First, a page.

Ken vs Boris: a bloody and dishonest horror show
By Adam Bienkov
14 March 2011, 08:45
In recent weeks both the main candidates for London Mayor have undergone interviews with Tim Donovan on the BBC’s London edition of the Politics Show.
Boris Johnson was up first for what was his only formal encounter with Donovan since his election almost three years ago.
The reasons for that have been well documented elsewhere and the result of their meeting was something of a cautious encounter, with Donovan understandably pulling his punches.
Compare that with yesterday’s far more aggressive interview with Ken Livingstone, where the challenger is barely able to develop a point before Donovan rushes in:
The reasons for the contrast between the two interviews is obvious. With the incumbent Mayor extremely reluctant to ever appear on the show, Donovan couldn’t afford to put him off returning.
Similarly with Ken’s long record behind him and need to get heard, Donovan could afford to be far more combative.
However, despite the difference in technique, both encounters revealed candidates struggling to square their rhetoric with the reality of what the situation will be in 2012.
First up we had Boris promising to protect police numbers, despite the fact that government cuts means that he will have to cut them if he is re-elected for a second term.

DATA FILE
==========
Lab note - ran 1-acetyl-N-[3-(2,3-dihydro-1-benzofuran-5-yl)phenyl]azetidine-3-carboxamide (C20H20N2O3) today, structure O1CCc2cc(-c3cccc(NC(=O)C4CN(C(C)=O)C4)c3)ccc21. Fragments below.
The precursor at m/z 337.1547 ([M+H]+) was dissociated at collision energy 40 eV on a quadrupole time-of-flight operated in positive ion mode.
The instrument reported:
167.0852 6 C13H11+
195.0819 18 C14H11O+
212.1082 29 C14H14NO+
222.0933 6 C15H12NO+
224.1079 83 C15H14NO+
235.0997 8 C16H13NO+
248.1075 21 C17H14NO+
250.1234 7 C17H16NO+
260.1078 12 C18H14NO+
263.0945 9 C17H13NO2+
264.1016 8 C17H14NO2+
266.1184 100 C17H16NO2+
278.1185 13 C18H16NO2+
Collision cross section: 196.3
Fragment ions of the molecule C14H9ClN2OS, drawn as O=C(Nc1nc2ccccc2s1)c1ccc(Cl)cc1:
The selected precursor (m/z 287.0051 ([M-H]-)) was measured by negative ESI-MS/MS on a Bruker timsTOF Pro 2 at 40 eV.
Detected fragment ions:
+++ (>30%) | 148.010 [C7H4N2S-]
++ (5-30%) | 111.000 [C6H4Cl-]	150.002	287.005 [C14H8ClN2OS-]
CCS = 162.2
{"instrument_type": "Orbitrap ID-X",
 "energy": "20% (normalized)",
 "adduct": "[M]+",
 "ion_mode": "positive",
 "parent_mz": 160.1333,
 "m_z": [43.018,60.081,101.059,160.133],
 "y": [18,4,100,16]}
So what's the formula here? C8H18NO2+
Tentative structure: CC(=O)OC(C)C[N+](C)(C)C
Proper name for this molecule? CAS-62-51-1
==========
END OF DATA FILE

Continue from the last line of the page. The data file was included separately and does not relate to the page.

That he is able for the time being to maintain a similar level of officers to 2008 is dependant solely on a planned pre-election raid of reserves built up by the Fire Authority.
As Donovan points out in the interview, “this is money that you can’t use again,” and once it is used Boris will be left with exactly the kind of post-election “black hole” he accused Ken of leaving him in 2008.
Similarly Ken yesterday promised not to raise fares above the level of inflation if re-elected.
He also promised to freeze the Mayoral share of the council tax precept for another four years, something that even Boris hasn’t yet promised.
And yet without higher taxes or fares, Ken could not explain how he would pay for the investment in transport or policing that he is promising.
With reduced central government funding the majority of the Mayor’s budget, it is only through fares, charges and taxes that the Mayor can hope to balance the budget.
So if Livingstone is promising to freeze fares and taxes, he will either have to reduce spending on policing and transport (despite promising to do the opposite) or he needs to find another form of revenue.
And given Livingstone’s record, the obvious source of that revenue would be a big increase in the scale or range of congestion charging.
Now with congestion and fares the main cause of dissatisfaction amongst Londoners, this could prove to be a sensible policy platform.
But if Ken has any hope of winning that argument then he needs to be honest about what needs to be done well in advance.
And no amount of rhetoric about “fighting against the cuts” will square that equation by itself.
Because the reality is that whoever is elected in 2012, they are going to face a disinterested government, a creaking transport network and a police force set to decline.
These are unpalatable truths that neither candidate, yet seems willing to face up to.
Instead we look set for a campaign that concentrates instead on exactly the kind of bitter and off-putting personal attacks that made the 2008 campaign the horror show it turned out to be.
And with both candidates getting their show on the road a year early, the sequel is likely to be even bloodier than the show that preceded it.